Pressure vs Volume Loop: graphical representation of relationship between pressure and volume during inspiration and expiration. Spontaneous breaths go clockwise and positive pressure go counter clockwise
- in pressure control or PS loop is almost square because of pressure limiting during inspiration
- can be measured as a dynamic or static technique and requires paralysis
- dynamic: requires a square inspiratory wave form to interpret – constant flow and no inspiratory pause
- static: measures of pressure with small incremental in volume
- bottom of loop is either 0 or PEEP level
- top of loop = PIP
- compliance (imaginary line between start of inspiration and expiration)
-> increased compliance: left shift (emphysema)
-> decreased compliance: right shift (ARDS)
-> total compliance = TV/end-inspiratory pause pressure-PEEP
- lower inflection point on inspiratory limb = place where there is a sudden increase in compliance (set PEEP here to maintain FRC)
- upper inflection point = maximum setting for peak airway pressure
- pig tail at the bottom indicates patient triggering (bigger the pig tail, higher the WOB to trigger breath)
- right shifted curve
- decreased volume for pressure change
- line drawn down middle of loop
- on inspiration (area to right side of line)
- on expiration (area to left side of line)
‘Beak’ or ‘duckbill’
- increase in airway pressure without any appreciable increase in volume
Leaks or Air Trapping
- loop won’t meet the bottom
Lower Inflection Point
- change in slope at the lower end of the inspiratory curve -> recruitment of all/most/some of the collapsed and recruitable alveoli -> helps at setting PEEP
- these assumption has been questioned because there are many limitations to this approach: recent ventilation history, variability due to underlying lung disease, presence of decreased compliance of the abdominal and chest wall, the greater importance of the expiratory component of the curve.
Upper Inflection Point
- has been proposed as a way of detecting overdistention of the lung
- this is too simplistic for many reasons: other parts of lung are already distended prior to reaching this point (CT studies)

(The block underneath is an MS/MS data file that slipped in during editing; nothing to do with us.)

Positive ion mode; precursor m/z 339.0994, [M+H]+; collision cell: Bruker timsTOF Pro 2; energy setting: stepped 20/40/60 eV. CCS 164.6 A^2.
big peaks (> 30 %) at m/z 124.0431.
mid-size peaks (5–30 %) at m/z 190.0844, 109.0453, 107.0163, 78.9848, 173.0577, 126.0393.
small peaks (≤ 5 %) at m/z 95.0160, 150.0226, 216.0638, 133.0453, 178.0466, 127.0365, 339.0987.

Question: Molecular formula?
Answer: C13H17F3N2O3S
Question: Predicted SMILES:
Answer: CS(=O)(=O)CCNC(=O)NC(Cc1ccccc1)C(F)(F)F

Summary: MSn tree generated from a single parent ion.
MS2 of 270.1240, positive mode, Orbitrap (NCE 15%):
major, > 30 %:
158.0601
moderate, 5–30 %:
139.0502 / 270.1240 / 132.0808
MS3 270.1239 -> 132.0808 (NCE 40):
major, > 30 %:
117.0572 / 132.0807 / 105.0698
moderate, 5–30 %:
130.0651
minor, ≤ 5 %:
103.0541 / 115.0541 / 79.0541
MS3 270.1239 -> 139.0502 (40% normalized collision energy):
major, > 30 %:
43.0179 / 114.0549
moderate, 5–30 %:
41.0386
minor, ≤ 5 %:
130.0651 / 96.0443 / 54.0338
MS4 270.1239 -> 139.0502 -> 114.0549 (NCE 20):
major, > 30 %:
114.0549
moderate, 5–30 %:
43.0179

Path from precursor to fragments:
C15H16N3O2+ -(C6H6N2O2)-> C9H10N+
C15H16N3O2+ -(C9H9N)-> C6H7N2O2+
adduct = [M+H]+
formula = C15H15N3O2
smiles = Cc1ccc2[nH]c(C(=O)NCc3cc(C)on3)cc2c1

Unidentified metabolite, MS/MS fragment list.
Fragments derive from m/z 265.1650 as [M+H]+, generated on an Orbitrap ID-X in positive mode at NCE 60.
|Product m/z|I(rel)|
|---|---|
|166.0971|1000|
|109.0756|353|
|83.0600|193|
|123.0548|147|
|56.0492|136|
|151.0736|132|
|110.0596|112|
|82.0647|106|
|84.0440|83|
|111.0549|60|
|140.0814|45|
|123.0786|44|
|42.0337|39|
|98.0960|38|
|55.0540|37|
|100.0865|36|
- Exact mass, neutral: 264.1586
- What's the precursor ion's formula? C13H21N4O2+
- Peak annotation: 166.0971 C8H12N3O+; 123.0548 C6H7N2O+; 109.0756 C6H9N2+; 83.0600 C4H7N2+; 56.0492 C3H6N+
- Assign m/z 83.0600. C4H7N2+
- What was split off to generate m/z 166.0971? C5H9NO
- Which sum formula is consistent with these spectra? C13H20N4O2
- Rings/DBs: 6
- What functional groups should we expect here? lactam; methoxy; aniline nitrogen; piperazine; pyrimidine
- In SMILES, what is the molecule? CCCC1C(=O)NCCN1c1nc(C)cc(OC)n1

Chris is an Intensivist and ECMO specialist at the Alfred ICU in Melbourne. He is also the Innovation Lead for the Australian Centre for Health Innovation at Alfred Health, a Clinical Adjunct Associate Professor at Monash University, and the Chair of the Australian and New Zealand Intensive Care Society (ANZICS) Education Committee. He is a co-founder of the Australia and New Zealand Clinician Educator Network (ANZCEN) and is the Lead for the ANZCEN Clinician Educator Incubator programme. He is on the Board of Directors for the Intensive Care Foundation and is a First Part Examiner for the College of Intensive Care Medicine. He is an internationally recognised Clinician Educator with a passion for helping clinicians learn and for improving the clinical performance of individuals and collectives.
After finishing his medical degree at the University of Auckland, he continued post-graduate training in New Zealand as well as Australia’s Northern Territory, Perth and Melbourne. He has completed fellowship training in both intensive care medicine and emergency medicine, as well as post-graduate training in biochemistry, clinical toxicology, clinical epidemiology, and health professional education.
He is actively involved in in using translational simulation to improve patient care and the design of processes and systems at Alfred Health. He coordinates the Alfred ICU’s education and simulation programmes and runs the unit’s education website, INTENSIVE. He created the ‘Critically Ill Airway’ course and teaches on numerous courses around the world. He is one of the founders of the FOAM movement (Free Open-Access Medical education) and is co-creator of LITFL.com, the RAGE podcast, the Resuscitology course, and the SMACC conference.
His one great achievement is being the father of two amazing children.
On Twitter, he is @precordialthump.